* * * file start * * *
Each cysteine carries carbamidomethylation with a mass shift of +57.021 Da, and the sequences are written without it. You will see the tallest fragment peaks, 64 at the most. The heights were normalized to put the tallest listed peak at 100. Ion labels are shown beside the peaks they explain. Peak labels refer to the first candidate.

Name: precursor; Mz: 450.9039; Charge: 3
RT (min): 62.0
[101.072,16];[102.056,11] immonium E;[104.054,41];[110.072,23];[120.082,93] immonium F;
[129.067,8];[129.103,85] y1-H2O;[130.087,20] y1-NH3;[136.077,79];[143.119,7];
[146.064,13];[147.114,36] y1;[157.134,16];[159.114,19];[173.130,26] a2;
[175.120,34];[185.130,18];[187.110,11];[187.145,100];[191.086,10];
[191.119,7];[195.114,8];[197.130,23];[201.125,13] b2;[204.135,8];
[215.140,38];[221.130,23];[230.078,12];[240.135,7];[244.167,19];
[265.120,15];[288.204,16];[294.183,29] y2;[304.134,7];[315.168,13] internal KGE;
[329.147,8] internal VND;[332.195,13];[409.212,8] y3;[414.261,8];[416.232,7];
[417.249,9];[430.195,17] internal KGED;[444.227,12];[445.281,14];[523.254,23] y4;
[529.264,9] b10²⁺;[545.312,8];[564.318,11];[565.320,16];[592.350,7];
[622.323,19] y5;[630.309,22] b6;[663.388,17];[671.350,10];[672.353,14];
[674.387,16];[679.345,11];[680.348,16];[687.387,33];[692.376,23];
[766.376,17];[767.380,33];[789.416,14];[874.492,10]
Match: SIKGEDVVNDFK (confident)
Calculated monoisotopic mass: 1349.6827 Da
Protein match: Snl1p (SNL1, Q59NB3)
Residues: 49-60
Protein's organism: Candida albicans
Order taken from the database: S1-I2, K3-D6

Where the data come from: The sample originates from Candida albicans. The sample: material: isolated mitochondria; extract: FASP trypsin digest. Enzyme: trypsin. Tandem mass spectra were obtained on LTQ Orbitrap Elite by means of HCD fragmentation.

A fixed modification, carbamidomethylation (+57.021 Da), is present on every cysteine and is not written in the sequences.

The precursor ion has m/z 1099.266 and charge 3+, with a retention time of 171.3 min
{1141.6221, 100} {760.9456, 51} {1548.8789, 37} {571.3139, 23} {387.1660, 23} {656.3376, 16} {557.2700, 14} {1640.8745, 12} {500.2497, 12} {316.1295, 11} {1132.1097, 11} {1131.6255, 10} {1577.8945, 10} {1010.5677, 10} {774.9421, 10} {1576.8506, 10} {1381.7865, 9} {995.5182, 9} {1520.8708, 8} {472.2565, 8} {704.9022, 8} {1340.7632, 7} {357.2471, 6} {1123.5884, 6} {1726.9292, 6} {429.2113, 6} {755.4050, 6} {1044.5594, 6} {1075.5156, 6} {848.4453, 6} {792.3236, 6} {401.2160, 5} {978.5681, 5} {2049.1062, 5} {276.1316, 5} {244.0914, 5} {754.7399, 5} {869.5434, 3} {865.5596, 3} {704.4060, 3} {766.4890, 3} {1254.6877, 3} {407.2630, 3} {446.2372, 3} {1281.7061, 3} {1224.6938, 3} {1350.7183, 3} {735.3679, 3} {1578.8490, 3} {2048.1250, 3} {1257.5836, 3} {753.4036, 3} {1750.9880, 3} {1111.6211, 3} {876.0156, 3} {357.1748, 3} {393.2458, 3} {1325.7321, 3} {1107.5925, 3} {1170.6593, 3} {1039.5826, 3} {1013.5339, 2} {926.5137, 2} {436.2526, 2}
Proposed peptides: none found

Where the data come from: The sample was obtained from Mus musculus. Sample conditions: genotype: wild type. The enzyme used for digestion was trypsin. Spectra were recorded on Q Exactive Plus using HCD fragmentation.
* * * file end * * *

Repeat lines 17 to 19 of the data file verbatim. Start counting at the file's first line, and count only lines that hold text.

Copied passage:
Match: SIKGEDVVNDFK (confident)
Calculated monoisotopic mass: 1349.6827 Da
Protein match: Snl1p (SNL1, Q59NB3)